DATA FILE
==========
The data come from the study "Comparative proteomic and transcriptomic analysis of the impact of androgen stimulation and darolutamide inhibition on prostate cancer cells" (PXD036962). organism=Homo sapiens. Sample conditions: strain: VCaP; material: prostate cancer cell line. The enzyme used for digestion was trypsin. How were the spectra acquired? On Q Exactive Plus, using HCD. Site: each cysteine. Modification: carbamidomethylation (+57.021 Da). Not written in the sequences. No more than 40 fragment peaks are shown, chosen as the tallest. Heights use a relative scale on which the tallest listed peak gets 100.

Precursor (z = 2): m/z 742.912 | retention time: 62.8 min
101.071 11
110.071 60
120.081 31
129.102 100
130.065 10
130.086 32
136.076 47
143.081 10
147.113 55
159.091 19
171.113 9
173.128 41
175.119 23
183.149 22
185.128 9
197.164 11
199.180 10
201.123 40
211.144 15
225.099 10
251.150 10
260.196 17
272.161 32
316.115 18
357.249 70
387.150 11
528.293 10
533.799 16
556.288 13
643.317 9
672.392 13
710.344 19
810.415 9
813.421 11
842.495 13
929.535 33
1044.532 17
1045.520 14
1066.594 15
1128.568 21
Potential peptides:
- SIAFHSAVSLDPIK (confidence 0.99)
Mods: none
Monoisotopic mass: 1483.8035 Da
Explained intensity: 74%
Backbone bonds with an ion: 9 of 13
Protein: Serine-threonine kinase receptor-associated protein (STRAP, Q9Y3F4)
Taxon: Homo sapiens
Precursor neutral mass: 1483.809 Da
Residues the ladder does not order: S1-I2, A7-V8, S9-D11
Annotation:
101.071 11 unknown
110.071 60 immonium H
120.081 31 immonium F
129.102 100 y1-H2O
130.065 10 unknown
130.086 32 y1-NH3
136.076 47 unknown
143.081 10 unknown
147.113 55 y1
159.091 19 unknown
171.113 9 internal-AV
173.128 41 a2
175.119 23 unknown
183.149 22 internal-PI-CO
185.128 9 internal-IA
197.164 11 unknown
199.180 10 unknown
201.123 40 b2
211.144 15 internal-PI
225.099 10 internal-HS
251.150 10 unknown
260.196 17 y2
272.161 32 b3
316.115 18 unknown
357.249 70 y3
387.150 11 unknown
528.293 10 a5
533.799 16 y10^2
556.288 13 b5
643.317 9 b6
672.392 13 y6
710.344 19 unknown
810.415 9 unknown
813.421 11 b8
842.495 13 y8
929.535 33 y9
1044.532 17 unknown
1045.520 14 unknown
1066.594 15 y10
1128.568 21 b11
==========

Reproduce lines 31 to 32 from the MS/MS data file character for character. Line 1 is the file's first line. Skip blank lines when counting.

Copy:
556.288 13
643.317 9